Digital inclusivity is the inclusion of people of all abilities in the digital world. This includes ensuring that digital products and services are accessible to everyone, regardless of their ability level, background or identity.
In mobile app development, inclusion is often overlooked. Some high-profile cases that have made this clear include Google’s recent attempt to launch a dermatology app that struggled to recognise people with black skin. This occurred as a result of biased sampling – when training the AI that powered the app, 90% of the database had fair skin, darker white skin or light brown skin.
This is a great example of why inclusion in mobile app design matters – it’s part of the development process rather than a problem with the product itself. As a process that has a human factor (the team creating the product, or in Google’s case above, the research team feeding the AI), app design is prone to biases, sexism, racism and other problems.
Developers must be aware of this when designing a mobile app and consider the following when planning the product:
- Is it accessible for those with disabilities and impairments? How can it be made more inclusive to those people? Apps that utilise cameras and other AR features, for example, tend to isolate people with visual impairments. Can developers account for this and design ways to make it usable?
- Will people of different races be affected differently by the product? A mobile app should present the same UX to all races, without bias.
- Will people with different gender identities experience the app in the same way? Even if an app is targeted at a specific demographic, it should still be inclusive enough to welcome other users when needed. For example, a pregnancy app aimed at women should still be welcoming to non-binary people expecting children.
Inclusive mobile app design process
At a basic level, you’ll want to follow a simple step-by-step approach to make a more inclusive app:
- Conduct user research with a diverse range of users to understand their specific needs. If you’re a small team with limited access to users or resources, consider using paid user research tools like surveys and focus groups.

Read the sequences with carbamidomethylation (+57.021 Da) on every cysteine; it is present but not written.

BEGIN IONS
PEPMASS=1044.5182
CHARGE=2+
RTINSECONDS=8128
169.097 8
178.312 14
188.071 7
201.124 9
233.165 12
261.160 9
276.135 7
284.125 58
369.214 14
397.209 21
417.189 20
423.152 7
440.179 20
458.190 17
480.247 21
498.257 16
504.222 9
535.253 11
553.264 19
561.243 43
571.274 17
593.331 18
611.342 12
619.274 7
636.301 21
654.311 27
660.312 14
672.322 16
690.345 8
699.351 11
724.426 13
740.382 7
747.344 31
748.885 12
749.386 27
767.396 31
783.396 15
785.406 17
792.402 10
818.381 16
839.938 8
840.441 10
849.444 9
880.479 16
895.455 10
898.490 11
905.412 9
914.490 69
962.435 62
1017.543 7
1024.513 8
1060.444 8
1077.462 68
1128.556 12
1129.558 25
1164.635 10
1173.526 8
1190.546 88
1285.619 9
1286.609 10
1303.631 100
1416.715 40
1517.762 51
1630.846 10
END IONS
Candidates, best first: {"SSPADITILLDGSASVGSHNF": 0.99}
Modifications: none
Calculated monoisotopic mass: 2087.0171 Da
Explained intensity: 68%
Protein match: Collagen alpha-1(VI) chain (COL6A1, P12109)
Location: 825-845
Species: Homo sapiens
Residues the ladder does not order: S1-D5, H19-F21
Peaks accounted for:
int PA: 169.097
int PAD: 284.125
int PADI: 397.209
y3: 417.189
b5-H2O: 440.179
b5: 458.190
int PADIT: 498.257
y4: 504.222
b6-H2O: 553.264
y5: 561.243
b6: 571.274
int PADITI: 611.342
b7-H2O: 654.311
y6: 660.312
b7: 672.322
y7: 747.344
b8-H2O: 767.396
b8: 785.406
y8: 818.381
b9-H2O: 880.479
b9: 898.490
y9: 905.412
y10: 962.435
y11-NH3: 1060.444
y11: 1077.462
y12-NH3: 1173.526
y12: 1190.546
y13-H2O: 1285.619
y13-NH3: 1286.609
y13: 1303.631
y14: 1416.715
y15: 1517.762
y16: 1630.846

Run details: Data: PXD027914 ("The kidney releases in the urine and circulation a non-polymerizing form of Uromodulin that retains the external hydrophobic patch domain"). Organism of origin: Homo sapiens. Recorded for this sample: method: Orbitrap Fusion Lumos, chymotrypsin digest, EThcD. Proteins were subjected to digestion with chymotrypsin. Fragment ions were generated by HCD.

- Design the app interface and features with accessibility in mind, conforming to WCAG guidelines to ensure accessibility in every aspect of the product.
- Test an early app prototype with users to ensure that it is usable and accessible to all. This allows you to make changes before committing to a launch.
- When you do launch, start with an MVP that has the minimum level of features. Use this to gauge your inclusivity by analysing real user interaction and asking for feedback on real-world use cases.
- Stay on top of any technical issues and challenges a user may have, as well as keeping your app usable when platforms like Android issue mandatory updates. Make sure that the app is compatible with a range of devices and operating systems - which shows the strength of web apps.
- Once launched, promote the app to a wide range of users, including those with disabilities – inclusion isn’t just about the product, but also your approach and marketing efforts.
Developing inclusive mobile apps is also a matter of the technical approach. As developers, we specialise in web applications – which we also think are ideal for a more inclusive approach to product design. Not only do web apps allow users to access the same experience across multiple devices, they are also easy to iterate and pivot on – so if user needs become apparent we can quickly add features or tweak performance to be more accessible.
If you’d like to create a more inclusive web app, contact our team today. We’re here to help you understand your users in an empathetic fashion and design digital experiences that accommodate all. See our web application page for more information or get in touch now.